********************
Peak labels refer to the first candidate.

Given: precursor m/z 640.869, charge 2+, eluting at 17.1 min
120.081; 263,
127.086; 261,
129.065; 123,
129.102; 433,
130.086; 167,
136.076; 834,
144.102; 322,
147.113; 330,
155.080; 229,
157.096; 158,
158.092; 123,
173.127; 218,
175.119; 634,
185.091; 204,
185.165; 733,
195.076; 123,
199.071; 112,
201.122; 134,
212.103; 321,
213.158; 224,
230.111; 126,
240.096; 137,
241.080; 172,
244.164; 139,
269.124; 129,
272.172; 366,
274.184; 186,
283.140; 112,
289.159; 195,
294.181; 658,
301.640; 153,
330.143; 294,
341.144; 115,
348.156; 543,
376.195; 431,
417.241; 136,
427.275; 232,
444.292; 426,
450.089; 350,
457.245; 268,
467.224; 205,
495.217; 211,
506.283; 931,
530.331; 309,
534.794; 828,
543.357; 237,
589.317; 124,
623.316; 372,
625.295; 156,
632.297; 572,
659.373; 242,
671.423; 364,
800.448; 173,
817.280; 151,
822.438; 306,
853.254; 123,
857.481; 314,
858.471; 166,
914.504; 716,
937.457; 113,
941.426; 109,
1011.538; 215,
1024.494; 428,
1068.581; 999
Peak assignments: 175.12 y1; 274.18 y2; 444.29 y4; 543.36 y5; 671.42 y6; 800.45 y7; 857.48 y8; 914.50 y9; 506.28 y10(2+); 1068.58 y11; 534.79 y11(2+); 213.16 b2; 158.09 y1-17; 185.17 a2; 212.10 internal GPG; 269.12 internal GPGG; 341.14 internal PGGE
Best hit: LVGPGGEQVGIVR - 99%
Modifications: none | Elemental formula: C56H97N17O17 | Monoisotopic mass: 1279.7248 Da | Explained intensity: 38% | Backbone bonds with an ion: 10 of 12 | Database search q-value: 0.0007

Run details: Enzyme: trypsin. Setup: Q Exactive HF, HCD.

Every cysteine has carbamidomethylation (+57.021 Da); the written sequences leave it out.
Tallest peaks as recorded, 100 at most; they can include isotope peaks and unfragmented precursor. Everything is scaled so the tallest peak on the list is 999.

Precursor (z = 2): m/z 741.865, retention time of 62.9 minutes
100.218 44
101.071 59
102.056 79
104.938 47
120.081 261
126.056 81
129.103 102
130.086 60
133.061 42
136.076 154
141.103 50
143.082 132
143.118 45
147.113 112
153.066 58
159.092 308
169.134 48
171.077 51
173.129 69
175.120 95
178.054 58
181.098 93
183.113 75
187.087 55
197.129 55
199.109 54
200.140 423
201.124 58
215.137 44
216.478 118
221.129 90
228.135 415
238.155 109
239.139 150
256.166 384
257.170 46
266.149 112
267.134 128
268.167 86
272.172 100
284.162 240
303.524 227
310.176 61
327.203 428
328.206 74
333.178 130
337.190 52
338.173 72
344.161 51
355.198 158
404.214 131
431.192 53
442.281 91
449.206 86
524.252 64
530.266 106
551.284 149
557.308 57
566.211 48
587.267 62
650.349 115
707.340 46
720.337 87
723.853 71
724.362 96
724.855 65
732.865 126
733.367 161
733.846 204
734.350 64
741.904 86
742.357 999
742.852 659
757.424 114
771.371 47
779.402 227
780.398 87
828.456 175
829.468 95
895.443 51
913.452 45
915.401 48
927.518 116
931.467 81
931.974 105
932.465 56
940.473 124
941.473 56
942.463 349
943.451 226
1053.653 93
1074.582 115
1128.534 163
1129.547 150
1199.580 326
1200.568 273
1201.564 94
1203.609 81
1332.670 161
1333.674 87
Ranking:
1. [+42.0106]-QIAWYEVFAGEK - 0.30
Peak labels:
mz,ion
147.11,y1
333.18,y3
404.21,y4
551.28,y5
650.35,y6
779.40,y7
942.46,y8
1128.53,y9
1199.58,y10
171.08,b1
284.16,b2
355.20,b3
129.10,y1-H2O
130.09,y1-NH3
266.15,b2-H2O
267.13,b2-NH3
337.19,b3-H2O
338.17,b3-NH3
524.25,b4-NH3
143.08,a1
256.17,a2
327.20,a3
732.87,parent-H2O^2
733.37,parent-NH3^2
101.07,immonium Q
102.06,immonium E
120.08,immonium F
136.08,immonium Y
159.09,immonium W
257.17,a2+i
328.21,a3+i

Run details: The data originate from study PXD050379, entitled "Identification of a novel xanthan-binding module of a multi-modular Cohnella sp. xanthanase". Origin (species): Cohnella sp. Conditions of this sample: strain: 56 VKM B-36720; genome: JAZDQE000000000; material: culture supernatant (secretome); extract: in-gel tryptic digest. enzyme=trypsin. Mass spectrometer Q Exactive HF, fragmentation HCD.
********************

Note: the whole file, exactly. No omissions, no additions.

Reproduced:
Peak labels refer to the first candidate.

Given: precursor m/z 640.869, charge 2+, eluting at 17.1 min
120.081; 263,
127.086; 261,
129.065; 123,
129.102; 433,
130.086; 167,
136.076; 834,
144.102; 322,
147.113; 330,
155.080; 229,
157.096; 158,
158.092; 123,
173.127; 218,
175.119; 634,
185.091; 204,
185.165; 733,
195.076; 123,
199.071; 112,
201.122; 134,
212.103; 321,
213.158; 224,
230.111; 126,
240.096; 137,
241.080; 172,
244.164; 139,
269.124; 129,
272.172; 366,
274.184; 186,
283.140; 112,
289.159; 195,
294.181; 658,
301.640; 153,
330.143; 294,
341.144; 115,
348.156; 543,
376.195; 431,
417.241; 136,
427.275; 232,
444.292; 426,
450.089; 350,
457.245; 268,
467.224; 205,
495.217; 211,
506.283; 931,
530.331; 309,
534.794; 828,
543.357; 237,
589.317; 124,
623.316; 372,
625.295; 156,
632.297; 572,
659.373; 242,
671.423; 364,
800.448; 173,
817.280; 151,
822.438; 306,
853.254; 123,
857.481; 314,
858.471; 166,
914.504; 716,
937.457; 113,
941.426; 109,
1011.538; 215,
1024.494; 428,
1068.581; 999
Peak assignments: 175.12 y1; 274.18 y2; 444.29 y4; 543.36 y5; 671.42 y6; 800.45 y7; 857.48 y8; 914.50 y9; 506.28 y10(2+); 1068.58 y11; 534.79 y11(2+); 213.16 b2; 158.09 y1-17; 185.17 a2; 212.10 internal GPG; 269.12 internal GPGG; 341.14 internal PGGE
Best hit: LVGPGGEQVGIVR - 99%
Modifications: none | Elemental formula: C56H97N17O17 | Monoisotopic mass: 1279.7248 Da | Explained intensity: 38% | Backbone bonds with an ion: 10 of 12 | Database search q-value: 0.0007

Run details: Enzyme: trypsin. Setup: Q Exactive HF, HCD.

Every cysteine has carbamidomethylation (+57.021 Da); the written sequences leave it out.
Tallest peaks as recorded, 100 at most; they can include isotope peaks and unfragmented precursor. Everything is scaled so the tallest peak on the list is 999.

Precursor (z = 2): m/z 741.865, retention time of 62.9 minutes
100.218 44
101.071 59
102.056 79
104.938 47
120.081 261
126.056 81
129.103 102
130.086 60
133.061 42
136.076 154
141.103 50
143.082 132
143.118 45
147.113 112
153.066 58
159.092 308
169.134 48
171.077 51
173.129 69
175.120 95
178.054 58
181.098 93
183.113 75
187.087 55
197.129 55
199.109 54
200.140 423
201.124 58
215.137 44
216.478 118
221.129 90
228.135 415
238.155 109
239.139 150
256.166 384
257.170 46
266.149 112
267.134 128
268.167 86
272.172 100
284.162 240
303.524 227
310.176 61
327.203 428
328.206 74
333.178 130
337.190 52
338.173 72
344.161 51
355.198 158
404.214 131
431.192 53
442.281 91
449.206 86
524.252 64
530.266 106
551.284 149
557.308 57
566.211 48
587.267 62
650.349 115
707.340 46
720.337 87
723.853 71
724.362 96
724.855 65
732.865 126
733.367 161
733.846 204
734.350 64
741.904 86
742.357 999
742.852 659
757.424 114
771.371 47
779.402 227
780.398 87
828.456 175
829.468 95
895.443 51
913.452 45
915.401 48
927.518 116
931.467 81
931.974 105
932.465 56
940.473 124
941.473 56
942.463 349
943.451 226
1053.653 93
1074.582 115
1128.534 163
1129.547 150
1199.580 326
1200.568 273
1201.564 94
1203.609 81
1332.670 161
1333.674 87
Ranking:
1. [+42.0106]-QIAWYEVFAGEK - 0.30
Peak labels:
mz,ion
147.11,y1
333.18,y3
404.21,y4
551.28,y5
650.35,y6
779.40,y7
942.46,y8
1128.53,y9
1199.58,y10
171.08,b1
284.16,b2
355.20,b3
129.10,y1-H2O
130.09,y1-NH3
266.15,b2-H2O
267.13,b2-NH3
337.19,b3-H2O
338.17,b3-NH3
524.25,b4-NH3
143.08,a1
256.17,a2
327.20,a3
732.87,parent-H2O^2
733.37,parent-NH3^2
101.07,immonium Q
102.06,immonium E
120.08,immonium F
136.08,immonium Y
159.09,immonium W
257.17,a2+i
328.21,a3+i

Run details: The data originate from study PXD050379, entitled "Identification of a novel xanthan-binding module of a multi-modular Cohnella sp. xanthanase". Origin (species): Cohnella sp. Conditions of this sample: strain: 56 VKM B-36720; genome: JAZDQE000000000; material: culture supernatant (secretome); extract: in-gel tryptic digest. enzyme=trypsin. Mass spectrometer Q Exactive HF, fragmentation HCD.